I still remember the injury.  In 1989, Keith Millard was the most dominating defensive force in the NFL.  His 18 quarterback sacks that season is a record that still stands for a defensive tackle.  He was named the NFL Defensive Player of the Year and earned his second consecutive first-team All-Pro selection.  Under drill-sergeant defensive coordinator Floyd Peters and next to future Hall of Famer Chris Doleman, world-class run-stuffer Henry "Hardware Hank" Thomas, and pass-rush specialist Al Noga, the '89 Vikings defensive line was the best in the game and had Minnesotans drawing comparisons to the Purple People Eaters.

If not for the injury, there is no doubt in my mind that Keith Millard would be right next to his longtime teammate Doleman in Canton.  Four weeks into the 1990 season, though, his knee was obliterated in a game that the Vikings eventually lost to the lowly Tampa Bay Buccaneers.  Millard never again played for the Vikings.  He fought hard to return, but it took him two years to get back into the NFL.  In 1992 he got into two games for the Packers, got released, and got into two more games with the Seahawks.  In 1993, he managed to stay in the league all year for the Eagles, but was a shell of his former self.  That was curtains for the career of a man who was on his way to being mentioned in the same breath as Alan Page and John Randle among Vikings defensive tackles.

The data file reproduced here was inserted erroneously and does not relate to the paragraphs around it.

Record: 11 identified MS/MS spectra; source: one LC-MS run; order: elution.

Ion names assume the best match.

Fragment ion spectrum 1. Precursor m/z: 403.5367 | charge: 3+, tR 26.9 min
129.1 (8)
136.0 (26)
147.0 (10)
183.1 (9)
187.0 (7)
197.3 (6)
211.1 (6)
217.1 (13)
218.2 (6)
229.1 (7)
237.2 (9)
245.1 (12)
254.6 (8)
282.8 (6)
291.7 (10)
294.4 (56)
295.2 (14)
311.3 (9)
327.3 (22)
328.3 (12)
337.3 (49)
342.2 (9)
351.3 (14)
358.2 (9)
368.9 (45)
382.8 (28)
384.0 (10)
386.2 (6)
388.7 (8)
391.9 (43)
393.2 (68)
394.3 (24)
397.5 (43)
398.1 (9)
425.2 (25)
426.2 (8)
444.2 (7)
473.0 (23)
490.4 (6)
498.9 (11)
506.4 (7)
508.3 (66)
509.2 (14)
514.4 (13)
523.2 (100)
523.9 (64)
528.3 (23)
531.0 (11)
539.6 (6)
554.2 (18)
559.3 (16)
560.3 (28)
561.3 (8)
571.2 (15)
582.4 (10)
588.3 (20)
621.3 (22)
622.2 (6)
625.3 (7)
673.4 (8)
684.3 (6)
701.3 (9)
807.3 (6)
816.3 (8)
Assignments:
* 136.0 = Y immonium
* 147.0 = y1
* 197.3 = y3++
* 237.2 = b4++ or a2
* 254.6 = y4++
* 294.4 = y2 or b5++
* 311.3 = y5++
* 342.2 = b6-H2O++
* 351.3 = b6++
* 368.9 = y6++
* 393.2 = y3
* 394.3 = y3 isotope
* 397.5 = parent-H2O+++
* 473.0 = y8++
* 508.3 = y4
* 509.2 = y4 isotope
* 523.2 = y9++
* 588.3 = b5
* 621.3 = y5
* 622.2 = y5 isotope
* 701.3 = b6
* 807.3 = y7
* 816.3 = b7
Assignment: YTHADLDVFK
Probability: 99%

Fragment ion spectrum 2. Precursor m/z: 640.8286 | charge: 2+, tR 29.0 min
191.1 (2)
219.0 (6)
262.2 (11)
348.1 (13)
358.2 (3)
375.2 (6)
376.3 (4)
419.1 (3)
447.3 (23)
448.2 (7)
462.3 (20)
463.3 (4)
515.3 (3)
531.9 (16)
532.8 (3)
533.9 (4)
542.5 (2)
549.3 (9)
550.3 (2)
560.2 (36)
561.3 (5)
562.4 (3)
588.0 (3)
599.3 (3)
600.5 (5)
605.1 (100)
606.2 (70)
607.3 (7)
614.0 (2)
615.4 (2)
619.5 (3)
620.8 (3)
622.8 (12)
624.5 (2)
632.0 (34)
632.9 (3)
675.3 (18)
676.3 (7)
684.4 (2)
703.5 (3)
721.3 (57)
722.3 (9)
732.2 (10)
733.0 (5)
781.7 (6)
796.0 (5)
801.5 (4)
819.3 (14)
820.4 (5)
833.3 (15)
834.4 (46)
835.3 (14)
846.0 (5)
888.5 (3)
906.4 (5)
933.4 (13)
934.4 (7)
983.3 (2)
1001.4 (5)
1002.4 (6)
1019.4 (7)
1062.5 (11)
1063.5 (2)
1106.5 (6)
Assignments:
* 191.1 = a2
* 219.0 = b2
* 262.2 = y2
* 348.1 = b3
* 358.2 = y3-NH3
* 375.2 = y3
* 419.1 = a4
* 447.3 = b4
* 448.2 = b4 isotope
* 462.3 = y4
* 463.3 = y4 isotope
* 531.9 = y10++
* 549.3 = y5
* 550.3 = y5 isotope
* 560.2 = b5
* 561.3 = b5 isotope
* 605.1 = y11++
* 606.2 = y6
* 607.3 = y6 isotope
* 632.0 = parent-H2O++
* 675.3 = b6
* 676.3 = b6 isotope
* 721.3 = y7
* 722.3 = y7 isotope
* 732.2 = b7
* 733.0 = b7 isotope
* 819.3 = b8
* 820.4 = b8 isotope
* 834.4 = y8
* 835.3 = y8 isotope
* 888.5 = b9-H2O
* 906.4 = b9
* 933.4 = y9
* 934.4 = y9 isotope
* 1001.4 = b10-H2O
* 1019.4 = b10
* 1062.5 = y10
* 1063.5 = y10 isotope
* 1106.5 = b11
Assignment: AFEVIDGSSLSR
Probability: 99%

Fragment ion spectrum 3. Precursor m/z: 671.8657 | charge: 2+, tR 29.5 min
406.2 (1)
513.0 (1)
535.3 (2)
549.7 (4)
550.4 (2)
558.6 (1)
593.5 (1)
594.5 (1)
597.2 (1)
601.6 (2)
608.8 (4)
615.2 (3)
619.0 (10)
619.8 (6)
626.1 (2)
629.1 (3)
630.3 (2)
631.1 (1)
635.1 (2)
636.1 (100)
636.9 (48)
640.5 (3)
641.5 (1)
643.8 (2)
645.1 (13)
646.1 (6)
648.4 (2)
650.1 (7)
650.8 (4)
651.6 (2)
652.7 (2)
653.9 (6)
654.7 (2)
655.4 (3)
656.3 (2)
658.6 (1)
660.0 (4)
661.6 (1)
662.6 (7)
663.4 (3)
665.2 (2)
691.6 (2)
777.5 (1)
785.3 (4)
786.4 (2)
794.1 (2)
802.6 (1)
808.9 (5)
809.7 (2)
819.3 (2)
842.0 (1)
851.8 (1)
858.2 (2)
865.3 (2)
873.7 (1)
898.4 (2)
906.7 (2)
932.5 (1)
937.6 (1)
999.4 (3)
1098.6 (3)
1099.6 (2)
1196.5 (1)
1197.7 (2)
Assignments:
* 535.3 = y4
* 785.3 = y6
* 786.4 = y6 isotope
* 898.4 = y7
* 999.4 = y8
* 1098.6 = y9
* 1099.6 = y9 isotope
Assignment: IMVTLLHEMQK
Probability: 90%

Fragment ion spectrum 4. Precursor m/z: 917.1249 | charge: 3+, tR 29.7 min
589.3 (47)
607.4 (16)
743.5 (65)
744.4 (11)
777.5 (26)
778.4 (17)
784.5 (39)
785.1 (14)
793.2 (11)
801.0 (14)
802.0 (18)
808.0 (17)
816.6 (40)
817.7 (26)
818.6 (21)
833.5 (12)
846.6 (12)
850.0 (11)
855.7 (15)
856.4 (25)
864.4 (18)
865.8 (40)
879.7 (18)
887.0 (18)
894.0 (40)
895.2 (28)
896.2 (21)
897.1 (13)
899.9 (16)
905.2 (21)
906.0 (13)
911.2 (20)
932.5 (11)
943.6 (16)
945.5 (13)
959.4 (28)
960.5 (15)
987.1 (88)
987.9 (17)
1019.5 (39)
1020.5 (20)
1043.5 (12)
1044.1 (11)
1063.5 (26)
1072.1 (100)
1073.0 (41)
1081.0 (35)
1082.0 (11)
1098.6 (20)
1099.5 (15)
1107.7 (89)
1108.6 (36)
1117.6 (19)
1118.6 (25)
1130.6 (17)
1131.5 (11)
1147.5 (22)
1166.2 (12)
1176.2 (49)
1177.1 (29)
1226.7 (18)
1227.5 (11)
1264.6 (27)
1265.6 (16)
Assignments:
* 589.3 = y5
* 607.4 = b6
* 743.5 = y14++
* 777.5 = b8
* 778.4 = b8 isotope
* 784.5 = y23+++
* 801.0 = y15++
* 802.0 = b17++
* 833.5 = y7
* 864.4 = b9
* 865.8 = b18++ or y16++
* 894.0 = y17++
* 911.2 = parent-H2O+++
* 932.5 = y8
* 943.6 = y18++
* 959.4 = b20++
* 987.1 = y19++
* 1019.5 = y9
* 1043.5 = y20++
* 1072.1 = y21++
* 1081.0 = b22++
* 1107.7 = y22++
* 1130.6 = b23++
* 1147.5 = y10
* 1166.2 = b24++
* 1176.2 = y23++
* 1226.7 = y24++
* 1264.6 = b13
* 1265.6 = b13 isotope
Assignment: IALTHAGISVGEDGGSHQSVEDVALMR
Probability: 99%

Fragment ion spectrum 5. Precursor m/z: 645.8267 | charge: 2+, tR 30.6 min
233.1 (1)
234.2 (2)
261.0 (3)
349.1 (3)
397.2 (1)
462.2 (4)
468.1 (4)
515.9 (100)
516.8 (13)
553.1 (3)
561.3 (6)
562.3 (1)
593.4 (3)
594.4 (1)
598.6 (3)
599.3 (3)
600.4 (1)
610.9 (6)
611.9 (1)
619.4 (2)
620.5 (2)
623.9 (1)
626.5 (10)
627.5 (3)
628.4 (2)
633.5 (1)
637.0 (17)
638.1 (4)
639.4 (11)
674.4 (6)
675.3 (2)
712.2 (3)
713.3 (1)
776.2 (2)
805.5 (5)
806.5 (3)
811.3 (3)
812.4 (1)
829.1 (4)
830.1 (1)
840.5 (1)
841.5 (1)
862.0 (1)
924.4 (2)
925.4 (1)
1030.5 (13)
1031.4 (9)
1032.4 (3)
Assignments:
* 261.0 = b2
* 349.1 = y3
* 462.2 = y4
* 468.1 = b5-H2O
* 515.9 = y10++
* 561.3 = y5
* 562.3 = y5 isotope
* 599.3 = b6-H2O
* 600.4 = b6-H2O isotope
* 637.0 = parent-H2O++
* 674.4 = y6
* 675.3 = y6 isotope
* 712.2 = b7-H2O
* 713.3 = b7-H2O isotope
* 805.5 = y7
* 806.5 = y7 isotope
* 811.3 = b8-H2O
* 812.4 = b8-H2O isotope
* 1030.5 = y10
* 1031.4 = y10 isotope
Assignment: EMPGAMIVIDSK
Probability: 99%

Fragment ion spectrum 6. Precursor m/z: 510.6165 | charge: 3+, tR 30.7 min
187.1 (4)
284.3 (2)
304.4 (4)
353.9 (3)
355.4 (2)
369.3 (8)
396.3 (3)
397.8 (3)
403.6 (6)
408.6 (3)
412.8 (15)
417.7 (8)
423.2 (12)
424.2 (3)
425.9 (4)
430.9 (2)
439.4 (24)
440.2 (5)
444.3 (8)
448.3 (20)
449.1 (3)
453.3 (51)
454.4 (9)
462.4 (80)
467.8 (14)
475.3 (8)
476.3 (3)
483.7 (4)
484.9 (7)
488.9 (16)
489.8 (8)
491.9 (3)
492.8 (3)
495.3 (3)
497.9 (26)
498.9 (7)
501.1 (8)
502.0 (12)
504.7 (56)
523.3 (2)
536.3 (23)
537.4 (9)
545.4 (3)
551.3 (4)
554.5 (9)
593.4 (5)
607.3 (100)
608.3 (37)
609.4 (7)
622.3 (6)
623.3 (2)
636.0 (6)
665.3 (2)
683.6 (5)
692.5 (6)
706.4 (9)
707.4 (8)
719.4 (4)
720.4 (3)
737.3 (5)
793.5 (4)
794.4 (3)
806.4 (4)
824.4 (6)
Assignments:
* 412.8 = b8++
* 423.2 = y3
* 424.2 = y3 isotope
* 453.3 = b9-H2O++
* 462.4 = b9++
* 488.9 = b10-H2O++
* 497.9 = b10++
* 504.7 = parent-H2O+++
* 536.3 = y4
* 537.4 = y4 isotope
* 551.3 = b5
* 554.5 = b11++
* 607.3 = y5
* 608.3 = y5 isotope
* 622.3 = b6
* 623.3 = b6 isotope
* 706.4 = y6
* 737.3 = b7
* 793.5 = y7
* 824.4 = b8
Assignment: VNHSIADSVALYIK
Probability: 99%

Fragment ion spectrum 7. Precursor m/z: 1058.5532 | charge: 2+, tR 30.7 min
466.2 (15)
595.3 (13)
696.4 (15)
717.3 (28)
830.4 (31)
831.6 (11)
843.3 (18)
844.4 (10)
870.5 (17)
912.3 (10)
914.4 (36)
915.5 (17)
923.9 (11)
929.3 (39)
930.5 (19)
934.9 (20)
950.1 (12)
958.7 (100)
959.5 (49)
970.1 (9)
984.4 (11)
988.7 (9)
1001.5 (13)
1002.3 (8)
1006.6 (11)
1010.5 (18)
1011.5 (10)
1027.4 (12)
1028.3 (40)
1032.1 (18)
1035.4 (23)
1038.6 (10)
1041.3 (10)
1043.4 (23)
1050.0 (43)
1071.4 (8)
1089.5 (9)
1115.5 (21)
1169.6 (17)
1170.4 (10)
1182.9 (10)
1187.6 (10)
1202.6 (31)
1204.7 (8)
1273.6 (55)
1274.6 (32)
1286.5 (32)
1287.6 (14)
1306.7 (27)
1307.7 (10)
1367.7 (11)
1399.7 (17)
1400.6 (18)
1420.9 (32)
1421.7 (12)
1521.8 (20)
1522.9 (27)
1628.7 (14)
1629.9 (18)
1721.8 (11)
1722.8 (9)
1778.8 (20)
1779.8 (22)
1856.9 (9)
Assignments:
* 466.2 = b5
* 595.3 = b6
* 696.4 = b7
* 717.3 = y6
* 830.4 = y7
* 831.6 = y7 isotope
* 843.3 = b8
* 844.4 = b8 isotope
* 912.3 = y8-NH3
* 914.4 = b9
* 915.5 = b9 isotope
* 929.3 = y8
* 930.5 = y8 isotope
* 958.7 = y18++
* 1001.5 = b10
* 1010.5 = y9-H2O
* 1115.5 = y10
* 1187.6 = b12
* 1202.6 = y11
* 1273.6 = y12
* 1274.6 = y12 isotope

Theo Ratliff was one of the premier shot-blockers of his era.  In the early 2000s, during his time with the Philadelphia 76ers and Atlanta Hawks, he established himself as one of the best centers in the NBA.  He was a 2001 NBA All Star, was selected for two league All-Defensive Second Teams, and led the league in blocks three times.  By the time he came to Minnesota in the Kevin Garnett trade, he was on the downside of his career.  He was 34 and coming off a major injury that limited him to two games with the Celtics the previous season.  He was expected to provide veteran leadership to the rebuilding, KG-less Wolves, but additional injuries limited him to only ten games as a member of the team.  He was waived in February and quickly signed with the Detroit Pistions, for whom he began his fine career back in 1995.